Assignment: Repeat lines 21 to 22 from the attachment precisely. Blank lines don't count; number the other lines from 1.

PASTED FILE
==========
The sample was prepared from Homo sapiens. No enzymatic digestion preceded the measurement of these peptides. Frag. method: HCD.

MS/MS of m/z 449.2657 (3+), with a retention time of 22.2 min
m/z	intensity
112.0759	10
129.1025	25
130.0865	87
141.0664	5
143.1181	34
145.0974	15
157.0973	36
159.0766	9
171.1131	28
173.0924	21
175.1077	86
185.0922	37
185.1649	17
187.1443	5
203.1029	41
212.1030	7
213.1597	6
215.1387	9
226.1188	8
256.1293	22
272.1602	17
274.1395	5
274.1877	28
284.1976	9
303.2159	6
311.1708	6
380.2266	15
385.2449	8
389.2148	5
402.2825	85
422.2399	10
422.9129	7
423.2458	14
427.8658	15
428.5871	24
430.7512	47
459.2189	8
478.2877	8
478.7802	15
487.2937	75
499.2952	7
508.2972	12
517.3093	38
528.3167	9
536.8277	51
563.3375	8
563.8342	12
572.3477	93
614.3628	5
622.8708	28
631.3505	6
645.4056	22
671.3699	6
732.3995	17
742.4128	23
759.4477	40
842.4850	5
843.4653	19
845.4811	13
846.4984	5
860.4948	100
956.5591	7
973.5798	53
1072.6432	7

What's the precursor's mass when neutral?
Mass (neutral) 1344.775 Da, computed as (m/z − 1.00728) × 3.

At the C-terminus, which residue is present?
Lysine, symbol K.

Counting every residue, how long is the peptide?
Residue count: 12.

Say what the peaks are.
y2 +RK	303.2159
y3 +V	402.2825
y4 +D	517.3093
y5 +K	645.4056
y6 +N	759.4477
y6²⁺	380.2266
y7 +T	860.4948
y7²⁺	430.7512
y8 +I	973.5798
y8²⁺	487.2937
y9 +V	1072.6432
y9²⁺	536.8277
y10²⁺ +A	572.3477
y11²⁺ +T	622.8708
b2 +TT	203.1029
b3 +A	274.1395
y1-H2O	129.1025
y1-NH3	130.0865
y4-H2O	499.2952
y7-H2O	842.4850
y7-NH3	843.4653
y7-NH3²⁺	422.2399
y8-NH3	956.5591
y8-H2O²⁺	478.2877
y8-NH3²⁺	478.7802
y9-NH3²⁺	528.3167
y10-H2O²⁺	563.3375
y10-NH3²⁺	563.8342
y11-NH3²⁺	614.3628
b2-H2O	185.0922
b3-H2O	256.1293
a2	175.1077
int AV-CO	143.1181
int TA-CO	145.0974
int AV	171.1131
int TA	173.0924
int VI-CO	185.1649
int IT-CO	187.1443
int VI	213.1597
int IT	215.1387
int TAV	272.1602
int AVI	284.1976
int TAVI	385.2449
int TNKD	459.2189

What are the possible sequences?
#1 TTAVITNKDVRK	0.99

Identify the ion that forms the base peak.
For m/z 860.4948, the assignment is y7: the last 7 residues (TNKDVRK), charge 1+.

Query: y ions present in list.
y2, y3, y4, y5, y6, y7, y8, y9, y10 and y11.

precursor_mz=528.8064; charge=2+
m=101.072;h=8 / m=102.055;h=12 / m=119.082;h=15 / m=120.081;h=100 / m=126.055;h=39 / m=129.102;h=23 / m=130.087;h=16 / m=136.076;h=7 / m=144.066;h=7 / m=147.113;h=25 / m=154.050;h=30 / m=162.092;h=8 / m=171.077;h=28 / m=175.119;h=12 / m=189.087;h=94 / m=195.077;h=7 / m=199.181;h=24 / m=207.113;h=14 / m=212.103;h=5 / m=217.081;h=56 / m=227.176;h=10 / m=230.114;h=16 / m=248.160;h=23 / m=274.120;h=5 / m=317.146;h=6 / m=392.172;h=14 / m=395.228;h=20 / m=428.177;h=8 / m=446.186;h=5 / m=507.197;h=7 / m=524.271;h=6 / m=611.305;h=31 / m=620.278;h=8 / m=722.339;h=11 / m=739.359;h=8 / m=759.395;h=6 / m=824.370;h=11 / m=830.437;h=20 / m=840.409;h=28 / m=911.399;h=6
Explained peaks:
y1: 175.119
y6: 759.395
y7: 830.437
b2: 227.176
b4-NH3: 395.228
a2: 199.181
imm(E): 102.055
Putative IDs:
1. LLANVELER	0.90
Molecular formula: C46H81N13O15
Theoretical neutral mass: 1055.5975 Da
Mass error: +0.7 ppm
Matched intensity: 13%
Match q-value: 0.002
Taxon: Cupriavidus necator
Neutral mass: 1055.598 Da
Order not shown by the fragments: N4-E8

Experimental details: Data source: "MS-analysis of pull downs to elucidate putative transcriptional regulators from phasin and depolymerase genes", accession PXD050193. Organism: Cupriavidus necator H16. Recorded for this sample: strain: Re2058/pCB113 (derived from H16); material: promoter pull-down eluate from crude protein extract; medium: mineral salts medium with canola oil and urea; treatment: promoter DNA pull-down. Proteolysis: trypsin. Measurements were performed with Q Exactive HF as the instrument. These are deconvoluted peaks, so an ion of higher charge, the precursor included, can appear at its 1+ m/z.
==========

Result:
215.1387	9
226.1188	8